This is great to see.
LLVM just lost a contributor upset by the LLVM Community Code of Conduct. In my experience projects progress much faster when people are polite and decent. The fewer jerks on any team or platform, the better.
I’ve mostly been using msmtp as a mail transport agent on my linux systems but I wanted to review what was available:
- nullmailer – 2.1 released 2017-Oct, nullmailer on github
- msmtp: 1.6.6 released 2016-Nov, msmtp on sourceforge
- dma – 0.11 released 2016-Feb, dma on github
- ssmtp – unmaintained
- esmtp – unmaintained
My preference is something hosted on github given the ease through which issues can be reported and tracked.
I have never been in this position in my life. I have been an avid computer user since my family’s first 4.77 MHz 8088 PC circa 1986. This is the first time I’ve ever actively recommended people not buy a computer. The reason is that this is the first time all major microprocessors on the market have serious flaws that I believe should be resolved before purchasing. And that’s not the only issue.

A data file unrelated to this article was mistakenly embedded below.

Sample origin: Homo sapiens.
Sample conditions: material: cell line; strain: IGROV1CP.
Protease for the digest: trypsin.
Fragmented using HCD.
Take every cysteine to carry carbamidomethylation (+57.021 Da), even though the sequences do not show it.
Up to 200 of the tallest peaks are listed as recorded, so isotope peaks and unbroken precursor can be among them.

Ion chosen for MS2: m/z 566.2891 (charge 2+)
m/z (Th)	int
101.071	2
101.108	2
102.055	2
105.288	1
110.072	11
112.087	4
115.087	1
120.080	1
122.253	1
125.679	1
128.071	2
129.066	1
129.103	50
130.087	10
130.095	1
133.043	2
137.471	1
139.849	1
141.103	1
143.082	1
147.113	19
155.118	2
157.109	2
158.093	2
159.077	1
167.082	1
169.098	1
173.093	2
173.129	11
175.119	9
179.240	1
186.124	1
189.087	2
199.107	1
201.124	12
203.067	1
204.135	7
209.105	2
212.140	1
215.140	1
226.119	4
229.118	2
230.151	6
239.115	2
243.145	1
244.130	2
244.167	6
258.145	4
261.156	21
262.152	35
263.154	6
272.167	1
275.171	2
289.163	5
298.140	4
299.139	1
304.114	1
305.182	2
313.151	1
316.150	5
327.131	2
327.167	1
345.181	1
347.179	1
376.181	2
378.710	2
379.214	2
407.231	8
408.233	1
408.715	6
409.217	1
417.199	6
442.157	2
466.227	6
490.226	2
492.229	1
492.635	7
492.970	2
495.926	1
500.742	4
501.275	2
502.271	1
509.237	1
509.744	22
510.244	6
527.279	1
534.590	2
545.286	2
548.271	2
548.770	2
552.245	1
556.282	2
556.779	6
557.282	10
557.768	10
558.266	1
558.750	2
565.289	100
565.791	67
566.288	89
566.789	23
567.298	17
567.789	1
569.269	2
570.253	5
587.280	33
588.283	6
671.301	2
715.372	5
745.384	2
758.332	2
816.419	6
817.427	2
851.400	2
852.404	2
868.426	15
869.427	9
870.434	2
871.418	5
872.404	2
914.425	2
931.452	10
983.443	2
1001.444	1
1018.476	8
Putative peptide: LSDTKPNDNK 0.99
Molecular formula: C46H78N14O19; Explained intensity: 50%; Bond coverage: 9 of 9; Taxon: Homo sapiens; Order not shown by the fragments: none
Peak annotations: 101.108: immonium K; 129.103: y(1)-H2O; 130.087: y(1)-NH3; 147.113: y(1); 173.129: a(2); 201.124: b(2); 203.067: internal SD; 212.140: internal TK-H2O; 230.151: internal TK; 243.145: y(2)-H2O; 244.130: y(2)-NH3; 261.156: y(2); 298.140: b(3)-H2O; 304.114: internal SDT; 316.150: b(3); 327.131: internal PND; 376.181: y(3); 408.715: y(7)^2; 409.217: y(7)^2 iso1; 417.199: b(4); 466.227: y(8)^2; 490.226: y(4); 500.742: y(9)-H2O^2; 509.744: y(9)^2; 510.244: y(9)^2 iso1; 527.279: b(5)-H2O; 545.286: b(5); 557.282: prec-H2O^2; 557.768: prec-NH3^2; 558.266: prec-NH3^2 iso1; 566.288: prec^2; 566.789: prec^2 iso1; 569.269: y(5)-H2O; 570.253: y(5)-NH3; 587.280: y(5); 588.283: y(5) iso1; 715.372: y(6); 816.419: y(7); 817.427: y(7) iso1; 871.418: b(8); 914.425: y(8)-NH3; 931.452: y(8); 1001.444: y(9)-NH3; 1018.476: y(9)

It is interesting how almost all coverage refers to “Spectre and Meltdown” instead of “Meltdown and Spectre”. Meltdown is by far the more serious vulnerability and it affects all Intel microprocessors on the market and most Intel microprocessors produced since 2011 (possibly many from as early as 1995). Mitigations to this attack will likely reduce computer performance. This is not the end of the world but it is understandable that customers would be troubled both by the possibility of undetectable security failures and by the loss of performance to correct security. However, if this was all there was to the story I’d probably tell people to wait until the patches are in place and then resume buying. But I can’t.